Evidence-based development of serious games for the educational sector: challenges and perspectives
9:00 – 15:30, 12 September 2018
Future Classroom Lab, Rue de Trèves 61, Brussels - Belgium
The seminar aims to create an open space of exchange, bringing together representatives of the relevant stakeholders in the field of games and serious games for educational purposes.
During the event, European Schoolnet, eConfidence partners and Scientix experts will engage with the participants around the lessons learnt from their activities concerning games at school.
Participants will have the opportunity to contribute actively presenting their experience, projects and initiatives related to key topics and questions during the group discussions.
- Representatives of Ministries of Education
- National/regional authorities responsible for education policy
- Games developers
- Researchers in the field of social sciences and games for learning
- Educational professionals (teachers, school heads, pedagogical coordinators, school counsellors)
Serious games – that is, games with an educational purpose – have become popular in schools and have been shown to support knowledge acquisition as well as bring about behavioural, perceptual and cognitive change. They can be an important learning method provided they have a sound underlying pedagogical design.
In this workshop, we will look beyond what we already know about their use in education to what kind of impact we expect them to have and how to move from vision to evidence.
We will identify some of the current challenges for initiatives aiming to develop games for the schools context and to involve social science researchers, game developers and schools in this process.
We will look together at how serious games have a positive impact in behavioural changes, how they can be used in learning and teaching environments as a positive resource for young people, teachers, parents and carers, what innovative methodologies can be applied to develop games and serious games for the educational context. We will also look into opportunities, sustainability actions and recommendation for future activities.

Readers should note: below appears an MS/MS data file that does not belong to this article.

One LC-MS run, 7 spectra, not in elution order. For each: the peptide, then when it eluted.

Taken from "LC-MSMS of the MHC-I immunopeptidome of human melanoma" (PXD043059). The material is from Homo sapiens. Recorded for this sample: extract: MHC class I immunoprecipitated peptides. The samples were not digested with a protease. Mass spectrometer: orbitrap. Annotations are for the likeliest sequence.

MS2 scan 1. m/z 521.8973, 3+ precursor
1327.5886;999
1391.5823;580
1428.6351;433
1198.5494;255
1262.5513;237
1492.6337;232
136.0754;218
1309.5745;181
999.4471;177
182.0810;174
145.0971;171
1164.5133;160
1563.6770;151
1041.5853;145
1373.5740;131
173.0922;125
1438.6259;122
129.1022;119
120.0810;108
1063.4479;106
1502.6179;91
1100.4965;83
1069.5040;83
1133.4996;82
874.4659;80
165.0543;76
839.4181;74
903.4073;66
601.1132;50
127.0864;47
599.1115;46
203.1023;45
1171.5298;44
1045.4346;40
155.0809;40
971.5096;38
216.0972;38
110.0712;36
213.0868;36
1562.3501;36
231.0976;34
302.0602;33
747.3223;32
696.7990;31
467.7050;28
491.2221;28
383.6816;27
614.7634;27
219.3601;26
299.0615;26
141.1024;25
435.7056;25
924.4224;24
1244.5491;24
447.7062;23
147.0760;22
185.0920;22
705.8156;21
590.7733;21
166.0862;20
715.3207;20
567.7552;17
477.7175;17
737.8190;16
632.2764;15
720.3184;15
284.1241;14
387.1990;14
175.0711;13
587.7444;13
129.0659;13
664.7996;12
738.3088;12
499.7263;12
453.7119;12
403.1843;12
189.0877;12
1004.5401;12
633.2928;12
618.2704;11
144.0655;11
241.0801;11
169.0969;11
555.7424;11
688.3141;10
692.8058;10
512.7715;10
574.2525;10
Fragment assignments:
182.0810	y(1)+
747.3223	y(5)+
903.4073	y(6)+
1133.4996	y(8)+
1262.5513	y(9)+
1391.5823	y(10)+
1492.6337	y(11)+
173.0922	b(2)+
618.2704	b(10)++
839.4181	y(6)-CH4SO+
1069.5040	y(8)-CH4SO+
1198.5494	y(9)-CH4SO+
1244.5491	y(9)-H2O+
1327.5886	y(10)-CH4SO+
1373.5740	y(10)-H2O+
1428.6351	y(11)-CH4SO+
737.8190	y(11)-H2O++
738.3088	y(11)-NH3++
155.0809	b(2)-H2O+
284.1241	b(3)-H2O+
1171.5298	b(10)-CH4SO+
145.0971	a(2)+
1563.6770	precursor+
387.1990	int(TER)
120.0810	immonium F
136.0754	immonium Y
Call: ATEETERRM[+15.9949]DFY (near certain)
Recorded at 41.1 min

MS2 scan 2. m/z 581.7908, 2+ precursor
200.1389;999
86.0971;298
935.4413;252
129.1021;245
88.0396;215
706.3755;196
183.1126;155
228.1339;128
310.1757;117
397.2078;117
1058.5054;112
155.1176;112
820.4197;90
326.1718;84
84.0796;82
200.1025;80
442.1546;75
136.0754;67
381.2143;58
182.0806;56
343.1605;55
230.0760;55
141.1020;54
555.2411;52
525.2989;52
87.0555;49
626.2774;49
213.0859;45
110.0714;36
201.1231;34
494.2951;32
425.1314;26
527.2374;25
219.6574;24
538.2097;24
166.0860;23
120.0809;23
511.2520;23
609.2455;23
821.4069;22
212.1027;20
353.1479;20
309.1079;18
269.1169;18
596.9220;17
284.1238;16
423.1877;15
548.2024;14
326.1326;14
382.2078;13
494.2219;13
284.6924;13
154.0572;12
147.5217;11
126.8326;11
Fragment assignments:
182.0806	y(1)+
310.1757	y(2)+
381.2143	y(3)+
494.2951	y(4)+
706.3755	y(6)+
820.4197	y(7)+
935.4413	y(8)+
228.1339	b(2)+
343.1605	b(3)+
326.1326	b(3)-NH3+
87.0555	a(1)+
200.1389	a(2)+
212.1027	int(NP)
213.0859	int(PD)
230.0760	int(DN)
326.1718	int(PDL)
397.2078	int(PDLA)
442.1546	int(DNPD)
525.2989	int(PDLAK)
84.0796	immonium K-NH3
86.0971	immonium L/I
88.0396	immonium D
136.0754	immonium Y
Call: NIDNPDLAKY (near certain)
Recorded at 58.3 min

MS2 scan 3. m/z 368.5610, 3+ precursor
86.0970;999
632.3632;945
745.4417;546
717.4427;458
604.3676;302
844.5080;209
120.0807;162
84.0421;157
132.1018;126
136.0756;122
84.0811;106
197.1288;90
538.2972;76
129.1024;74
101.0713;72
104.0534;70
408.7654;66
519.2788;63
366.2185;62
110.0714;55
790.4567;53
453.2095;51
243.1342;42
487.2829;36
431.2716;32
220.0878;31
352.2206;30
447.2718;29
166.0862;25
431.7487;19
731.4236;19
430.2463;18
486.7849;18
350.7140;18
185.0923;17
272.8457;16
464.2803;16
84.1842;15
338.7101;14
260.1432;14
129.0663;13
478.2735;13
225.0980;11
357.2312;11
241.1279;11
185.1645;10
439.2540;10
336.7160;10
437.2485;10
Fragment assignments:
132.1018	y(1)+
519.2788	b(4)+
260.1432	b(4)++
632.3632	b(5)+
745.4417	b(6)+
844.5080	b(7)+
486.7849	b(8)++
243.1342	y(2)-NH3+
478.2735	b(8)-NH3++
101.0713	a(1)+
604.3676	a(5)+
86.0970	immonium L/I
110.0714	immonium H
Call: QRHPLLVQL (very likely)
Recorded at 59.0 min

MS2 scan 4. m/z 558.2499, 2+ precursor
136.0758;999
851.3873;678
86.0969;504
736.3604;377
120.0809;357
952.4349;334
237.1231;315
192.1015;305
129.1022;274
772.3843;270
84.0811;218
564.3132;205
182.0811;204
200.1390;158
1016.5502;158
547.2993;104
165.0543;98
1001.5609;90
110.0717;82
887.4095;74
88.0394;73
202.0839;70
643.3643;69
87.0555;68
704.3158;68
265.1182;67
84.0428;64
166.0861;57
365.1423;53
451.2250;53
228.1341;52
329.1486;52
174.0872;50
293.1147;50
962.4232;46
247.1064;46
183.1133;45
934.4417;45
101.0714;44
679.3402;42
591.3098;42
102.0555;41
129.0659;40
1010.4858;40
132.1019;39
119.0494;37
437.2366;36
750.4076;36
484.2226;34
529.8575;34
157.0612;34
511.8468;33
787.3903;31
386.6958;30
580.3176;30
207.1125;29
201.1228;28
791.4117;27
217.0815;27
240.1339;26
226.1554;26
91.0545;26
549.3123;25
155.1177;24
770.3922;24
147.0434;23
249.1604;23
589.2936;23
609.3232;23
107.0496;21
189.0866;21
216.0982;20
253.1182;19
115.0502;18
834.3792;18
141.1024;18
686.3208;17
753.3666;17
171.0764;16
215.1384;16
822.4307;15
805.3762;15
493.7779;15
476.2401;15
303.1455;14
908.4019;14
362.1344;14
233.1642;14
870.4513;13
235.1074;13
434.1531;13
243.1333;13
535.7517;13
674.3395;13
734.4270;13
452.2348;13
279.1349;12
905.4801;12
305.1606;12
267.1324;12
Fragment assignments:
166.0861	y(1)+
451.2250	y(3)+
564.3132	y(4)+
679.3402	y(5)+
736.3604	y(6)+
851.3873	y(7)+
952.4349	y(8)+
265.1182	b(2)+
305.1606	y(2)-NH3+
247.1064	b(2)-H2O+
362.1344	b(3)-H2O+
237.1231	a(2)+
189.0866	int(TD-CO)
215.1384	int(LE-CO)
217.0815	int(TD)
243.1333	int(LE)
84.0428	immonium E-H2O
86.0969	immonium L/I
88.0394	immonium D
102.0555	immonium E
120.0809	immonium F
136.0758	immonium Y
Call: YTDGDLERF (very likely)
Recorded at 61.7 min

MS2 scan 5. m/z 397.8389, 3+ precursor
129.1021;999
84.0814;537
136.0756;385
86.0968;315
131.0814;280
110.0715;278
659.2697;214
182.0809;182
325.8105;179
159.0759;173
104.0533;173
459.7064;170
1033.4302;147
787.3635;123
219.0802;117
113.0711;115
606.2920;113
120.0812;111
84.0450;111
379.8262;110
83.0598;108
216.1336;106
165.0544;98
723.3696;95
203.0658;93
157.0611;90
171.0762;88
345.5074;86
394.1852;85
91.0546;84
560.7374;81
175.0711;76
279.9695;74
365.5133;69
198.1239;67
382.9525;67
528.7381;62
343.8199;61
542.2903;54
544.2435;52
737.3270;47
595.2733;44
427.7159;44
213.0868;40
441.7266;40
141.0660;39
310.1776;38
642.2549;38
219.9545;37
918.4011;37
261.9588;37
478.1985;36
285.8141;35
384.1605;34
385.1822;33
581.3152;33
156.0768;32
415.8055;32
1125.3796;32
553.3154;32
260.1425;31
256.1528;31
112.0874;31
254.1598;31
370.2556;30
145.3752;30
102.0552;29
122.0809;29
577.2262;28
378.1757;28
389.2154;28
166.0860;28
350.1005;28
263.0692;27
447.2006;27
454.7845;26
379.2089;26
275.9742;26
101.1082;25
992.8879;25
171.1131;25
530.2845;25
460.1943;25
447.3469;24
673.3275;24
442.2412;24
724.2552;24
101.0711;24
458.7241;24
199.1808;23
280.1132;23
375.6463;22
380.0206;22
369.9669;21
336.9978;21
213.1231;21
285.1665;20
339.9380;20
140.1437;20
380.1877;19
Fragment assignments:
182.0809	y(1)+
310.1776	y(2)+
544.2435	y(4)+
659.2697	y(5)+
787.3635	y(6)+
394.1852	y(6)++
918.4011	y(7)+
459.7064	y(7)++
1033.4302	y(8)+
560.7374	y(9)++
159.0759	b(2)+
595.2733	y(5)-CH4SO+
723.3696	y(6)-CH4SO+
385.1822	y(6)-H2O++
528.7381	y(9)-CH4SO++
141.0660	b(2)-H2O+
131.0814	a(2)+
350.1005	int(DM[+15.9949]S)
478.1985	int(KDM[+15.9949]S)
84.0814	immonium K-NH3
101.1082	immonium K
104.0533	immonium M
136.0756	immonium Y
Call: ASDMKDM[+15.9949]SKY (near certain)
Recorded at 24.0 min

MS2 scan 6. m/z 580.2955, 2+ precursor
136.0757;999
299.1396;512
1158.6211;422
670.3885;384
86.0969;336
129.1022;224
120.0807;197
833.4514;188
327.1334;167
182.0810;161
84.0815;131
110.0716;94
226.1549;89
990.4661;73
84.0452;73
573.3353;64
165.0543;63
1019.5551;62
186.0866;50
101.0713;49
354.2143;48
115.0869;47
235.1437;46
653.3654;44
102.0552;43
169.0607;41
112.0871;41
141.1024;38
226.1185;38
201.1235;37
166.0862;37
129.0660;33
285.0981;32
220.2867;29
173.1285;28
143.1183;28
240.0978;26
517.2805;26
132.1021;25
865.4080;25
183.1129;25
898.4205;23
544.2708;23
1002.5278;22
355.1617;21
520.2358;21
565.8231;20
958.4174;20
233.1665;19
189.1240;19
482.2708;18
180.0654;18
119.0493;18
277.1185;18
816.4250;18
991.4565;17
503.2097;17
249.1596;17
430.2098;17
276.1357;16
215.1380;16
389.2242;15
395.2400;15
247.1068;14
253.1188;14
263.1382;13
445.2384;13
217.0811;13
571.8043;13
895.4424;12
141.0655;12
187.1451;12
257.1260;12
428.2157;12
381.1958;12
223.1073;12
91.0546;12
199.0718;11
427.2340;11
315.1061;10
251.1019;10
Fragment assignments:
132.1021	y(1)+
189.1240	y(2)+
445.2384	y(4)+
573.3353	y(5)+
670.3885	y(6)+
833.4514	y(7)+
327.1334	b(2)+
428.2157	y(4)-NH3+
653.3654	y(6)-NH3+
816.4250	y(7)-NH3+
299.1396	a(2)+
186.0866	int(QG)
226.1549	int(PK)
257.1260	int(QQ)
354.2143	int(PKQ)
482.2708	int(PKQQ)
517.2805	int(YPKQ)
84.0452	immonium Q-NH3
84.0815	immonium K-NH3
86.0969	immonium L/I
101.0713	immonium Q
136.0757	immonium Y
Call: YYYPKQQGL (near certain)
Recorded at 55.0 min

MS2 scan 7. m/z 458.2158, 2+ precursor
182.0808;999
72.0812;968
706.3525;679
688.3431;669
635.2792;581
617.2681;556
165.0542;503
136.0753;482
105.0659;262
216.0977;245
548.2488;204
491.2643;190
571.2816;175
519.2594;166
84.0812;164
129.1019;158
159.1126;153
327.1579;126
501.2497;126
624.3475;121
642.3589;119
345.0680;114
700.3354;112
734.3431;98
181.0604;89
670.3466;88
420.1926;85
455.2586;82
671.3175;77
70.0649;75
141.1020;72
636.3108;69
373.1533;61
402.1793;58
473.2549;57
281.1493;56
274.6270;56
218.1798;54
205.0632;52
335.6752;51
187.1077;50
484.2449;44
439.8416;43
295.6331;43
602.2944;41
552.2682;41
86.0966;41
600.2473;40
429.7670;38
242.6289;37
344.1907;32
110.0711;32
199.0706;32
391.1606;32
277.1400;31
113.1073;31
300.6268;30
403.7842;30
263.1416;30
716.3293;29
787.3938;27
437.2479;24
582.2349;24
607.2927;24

The workshop is free-of-charge. Coffee & refreshment as well as lunch will be provided.
Places are limited and registration is requested by 24 August 2018.
If you are interested in participating, please contact us at
About European Schoolnet
European Schoolnet - EUN is a network of 34 Ministries of Education from across Europe, leading educational innovation at European level. As a major international think tank, European Schoolnet operates key European services in education on behalf of member Ministries of Education, the European Commission, and industry partners.
About the eConfidence project
eConfidence - Confidence in behaviour changes through serious games is a 24 months project funded by the European Union's Horizon 2020 research and innovation programme. eConfidence focuses on the use of serious games in education and their potential benefits in supporting behavioural changes for young people. The project aims at developing a methodology and testing it with two serious games considering behavioural aspects related to safe use of internet and bullying.
This project has received funding from the European Union's Horizon 2020 research and innovation programme under grant agreement - No 732420. This communication reflects only the author's view. It does not represents the view of the European Commission and the EC is not responsible for any use that may be made of the information it contains.
Scientix - The community for science education in Europe, funded under the European Union H2020 programme for Research and Development, Grant agreement number 730009 - promotes and supports a Europe-wide collaboration among STEM (science, technology, engineering and maths) teachers, education researchers, policymakers and other STEM education professionals.
The work presented in this document is supported by the European Commission's H2020 programme - project Scientix 3 (Grant agreement N. 730009), coordinated by European Schoolnet (EUN). The content of the document is the sole responsibility of the organiser and does not represent the opinion of the European Commission (EC), and the EC is not responsible for any use that might be made of information contained.